Many 401(k) plan sponsors mistakenly believe that they have no liability for investment fund options made available to participants in core investment menus and self-directed brokerage accounts. Also, many plan fiduciaries mistakenly believe that they have delegated investment fund selection and ongoing performance monitoring responsibility to their investment advisor. But in reality, regulatory investigations and participant lawsuits are brought upon and against employers and plan fiduciaries for, among other reasons, imprudent investment options; courts and regulators have routinely held plan sponsors liable to restore participant accounts [see 401(k) Lawsuits: The Causes and Consequences, The Center for Retirement Research at Boston College, May 2018].
Participants ignore debatable practices when markets increase and routinely review fund performance when markets decrease. But class action lawyers rarely ignore debatable 401(k) plan practices.
Department of Labor (DOL) investigations and Employee Retirement Income Security Act (ERISA) litigation require plan fiduciaries to demonstrate that they have conducted due diligence and consistently applied investment policy when selecting and retaining investment fund alternatives under their participant-directed investment menus and brokerage accounts.
Plan fiduciaries need to ask appropriate questions, conduct due diligence, monitor fund performance, review peer group analysis, and take action necessary to protect plan participants to satisfy their duties of prudence and loyalty. Regulatory investigations and class action lawsuits create reputational risk, monetary damages, and operational sanctions.
The DOL recently issued a release strongly cautioning plan fiduciaries to exercise extreme care before adding a cryptocurrency option to their 401(k) plan investment menus (see Compliance Assistance Release 2022-01, 401(k) Plan Investments in “Cryptocurrencies,” U.S. Department of Labor, Employee Benefits Security Administration, March 10, 2022). The DOL intends to investigate plans that offer participant-directed investments in cryptocurrencies, question plan fiduciaries as to their fund selection process, and take action to protect participants.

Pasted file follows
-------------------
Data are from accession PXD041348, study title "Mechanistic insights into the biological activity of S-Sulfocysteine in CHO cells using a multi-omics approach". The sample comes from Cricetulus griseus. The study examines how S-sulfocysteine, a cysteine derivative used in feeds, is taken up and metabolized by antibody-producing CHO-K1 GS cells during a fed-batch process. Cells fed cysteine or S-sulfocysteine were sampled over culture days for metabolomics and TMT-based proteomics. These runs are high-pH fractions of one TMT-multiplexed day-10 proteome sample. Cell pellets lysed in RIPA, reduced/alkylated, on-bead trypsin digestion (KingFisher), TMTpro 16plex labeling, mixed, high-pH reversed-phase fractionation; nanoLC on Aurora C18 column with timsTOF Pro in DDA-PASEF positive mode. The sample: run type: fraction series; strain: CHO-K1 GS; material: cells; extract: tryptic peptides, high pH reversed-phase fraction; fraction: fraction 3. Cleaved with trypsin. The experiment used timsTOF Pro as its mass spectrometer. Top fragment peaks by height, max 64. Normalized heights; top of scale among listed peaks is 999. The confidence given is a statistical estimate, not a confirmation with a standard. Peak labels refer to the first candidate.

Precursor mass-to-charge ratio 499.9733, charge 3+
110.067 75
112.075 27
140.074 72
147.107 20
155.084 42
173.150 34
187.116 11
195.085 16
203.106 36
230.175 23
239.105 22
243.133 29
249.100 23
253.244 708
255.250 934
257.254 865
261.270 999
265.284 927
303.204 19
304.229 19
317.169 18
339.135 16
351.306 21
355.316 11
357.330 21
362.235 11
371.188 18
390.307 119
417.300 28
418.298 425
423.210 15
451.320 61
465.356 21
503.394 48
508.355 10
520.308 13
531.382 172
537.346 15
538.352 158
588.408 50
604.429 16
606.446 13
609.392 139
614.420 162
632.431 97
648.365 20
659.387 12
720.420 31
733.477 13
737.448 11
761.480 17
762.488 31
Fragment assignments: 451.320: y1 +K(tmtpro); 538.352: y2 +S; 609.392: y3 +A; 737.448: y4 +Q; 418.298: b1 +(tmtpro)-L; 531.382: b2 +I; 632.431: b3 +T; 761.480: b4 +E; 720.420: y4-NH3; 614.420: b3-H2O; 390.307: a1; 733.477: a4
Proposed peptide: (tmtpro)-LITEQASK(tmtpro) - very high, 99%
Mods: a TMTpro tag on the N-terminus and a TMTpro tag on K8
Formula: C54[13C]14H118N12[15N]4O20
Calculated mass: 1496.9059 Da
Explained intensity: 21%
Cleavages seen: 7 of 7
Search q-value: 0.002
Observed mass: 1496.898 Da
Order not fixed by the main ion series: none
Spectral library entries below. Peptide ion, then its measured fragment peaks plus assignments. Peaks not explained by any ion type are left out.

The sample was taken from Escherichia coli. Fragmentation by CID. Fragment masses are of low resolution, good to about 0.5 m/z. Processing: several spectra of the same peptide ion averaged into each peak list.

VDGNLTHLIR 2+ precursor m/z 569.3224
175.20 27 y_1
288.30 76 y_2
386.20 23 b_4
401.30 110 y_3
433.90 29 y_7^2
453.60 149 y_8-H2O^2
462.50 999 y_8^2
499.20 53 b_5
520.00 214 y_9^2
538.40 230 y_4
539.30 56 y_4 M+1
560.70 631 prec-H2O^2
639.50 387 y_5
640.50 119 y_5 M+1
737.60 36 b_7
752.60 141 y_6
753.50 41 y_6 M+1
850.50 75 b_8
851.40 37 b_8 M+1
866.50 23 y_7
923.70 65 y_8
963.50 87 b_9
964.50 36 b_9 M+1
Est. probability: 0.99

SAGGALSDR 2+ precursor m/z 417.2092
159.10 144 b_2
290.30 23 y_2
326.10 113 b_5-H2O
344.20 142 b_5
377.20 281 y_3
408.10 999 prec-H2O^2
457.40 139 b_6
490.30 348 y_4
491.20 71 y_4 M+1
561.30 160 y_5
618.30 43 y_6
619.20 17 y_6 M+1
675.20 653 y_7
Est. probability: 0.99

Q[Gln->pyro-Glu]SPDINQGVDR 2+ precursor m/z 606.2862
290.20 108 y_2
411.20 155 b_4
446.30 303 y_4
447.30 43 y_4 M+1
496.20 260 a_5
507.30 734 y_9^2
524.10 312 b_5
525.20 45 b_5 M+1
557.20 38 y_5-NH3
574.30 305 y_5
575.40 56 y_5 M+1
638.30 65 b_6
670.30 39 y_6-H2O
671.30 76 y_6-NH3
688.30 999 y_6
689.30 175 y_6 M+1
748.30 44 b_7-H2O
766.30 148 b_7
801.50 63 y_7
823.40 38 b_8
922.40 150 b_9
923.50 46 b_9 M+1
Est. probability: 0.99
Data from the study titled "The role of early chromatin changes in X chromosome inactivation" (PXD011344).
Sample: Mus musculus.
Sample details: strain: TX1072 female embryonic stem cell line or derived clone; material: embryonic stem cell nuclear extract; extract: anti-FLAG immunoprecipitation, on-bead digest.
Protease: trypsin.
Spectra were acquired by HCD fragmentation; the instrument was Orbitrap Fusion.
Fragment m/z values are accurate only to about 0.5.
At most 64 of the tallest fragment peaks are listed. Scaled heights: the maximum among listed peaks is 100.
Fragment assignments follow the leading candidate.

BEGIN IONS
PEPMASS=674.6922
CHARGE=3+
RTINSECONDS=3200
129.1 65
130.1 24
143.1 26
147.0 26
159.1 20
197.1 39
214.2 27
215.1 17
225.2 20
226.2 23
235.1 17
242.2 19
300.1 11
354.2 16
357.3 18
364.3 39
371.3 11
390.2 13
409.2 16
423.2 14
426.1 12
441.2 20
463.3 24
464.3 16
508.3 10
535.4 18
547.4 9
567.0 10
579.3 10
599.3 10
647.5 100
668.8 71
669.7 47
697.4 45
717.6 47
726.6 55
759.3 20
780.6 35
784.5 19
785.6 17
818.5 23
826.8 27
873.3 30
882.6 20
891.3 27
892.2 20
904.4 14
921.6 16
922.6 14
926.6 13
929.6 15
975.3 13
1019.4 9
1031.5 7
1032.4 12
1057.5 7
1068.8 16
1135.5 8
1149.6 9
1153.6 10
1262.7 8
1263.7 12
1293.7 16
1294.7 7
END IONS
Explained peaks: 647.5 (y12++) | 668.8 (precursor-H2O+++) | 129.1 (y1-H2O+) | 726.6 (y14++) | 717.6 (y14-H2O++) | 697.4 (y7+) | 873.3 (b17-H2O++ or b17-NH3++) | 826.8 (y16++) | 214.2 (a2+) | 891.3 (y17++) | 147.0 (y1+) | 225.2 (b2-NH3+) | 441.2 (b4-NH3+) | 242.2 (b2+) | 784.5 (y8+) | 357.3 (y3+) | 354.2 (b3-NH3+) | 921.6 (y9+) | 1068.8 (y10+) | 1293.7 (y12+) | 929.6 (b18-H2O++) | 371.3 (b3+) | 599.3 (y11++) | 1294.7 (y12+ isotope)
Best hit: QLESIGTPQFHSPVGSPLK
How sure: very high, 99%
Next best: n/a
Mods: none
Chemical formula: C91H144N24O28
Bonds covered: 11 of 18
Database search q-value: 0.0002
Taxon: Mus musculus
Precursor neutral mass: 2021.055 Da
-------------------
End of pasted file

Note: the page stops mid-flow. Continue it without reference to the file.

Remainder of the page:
Plan fiduciaries who are found to have breached their prudence obligation will be personally liable for any losses resulting from that breach, based upon the following principles:
- Responsible plan fiduciaries have an obligation to ensure that investment options made available to participants are prudent upon selection and on an ongoing basis.
- Fiduciaries may not transfer responsibility to participants to identify and avoid imprudent investments available in an investment menu or brokerage account.
- Fiduciaries must evaluate investment options made available to participants and ensure that these investment options are, and remain, prudent.
- Fiduciaries are required to conduct their own independent evaluation to determine which investments may be prudently included in their plan’s investment menu of options, even though participants direct the investment of their plan accounts [see Hughes v. Northwestern University, 142 S. Ct. 737, 742 (2022)]. Fiduciaries who make available cryptocurrency in an investment menu or brokerage account are, in effect, telling participants that experts have approved the option as prudent.
- The SEC staff has cautioned that investment in cryptocurrency, including the wide range of digital assets, is highly speculative (see Spotlight on Initial Coin Offerings and Digital Assets I, https://www.investor.gov/additional-resources/spotlight/spotlight-initial-coin-offerings-and-digital-assets).
- Cryptocurrency investments present significant risks of fraud, theft and loss, and may be restricted by law enforcement (see Financial Trend Analysis, https://bit.ly/3w9QTnb, noting ransomware payments made in bitcoin).
- Fiduciaries can expect to field questions and document requests about their fund selection and investment policy as part of an investigation into a cryptocurrency investment in a 401(k) plan.
Given the above, it would appear that cryptocurrency is not a prudent investment alternative for a 401(k) plan at this time. Accordingly, it is advisable for 401(k) plan sponsors and their retirement plan committees not to add cryptocurrency to their investment menus. If it has already been added, it is advisable for plan fiduciaries to remove such investments given the current regulatory position.
401(k) plan fiduciaries must take their duties of responsible fund selection and responsible stewardship seriously.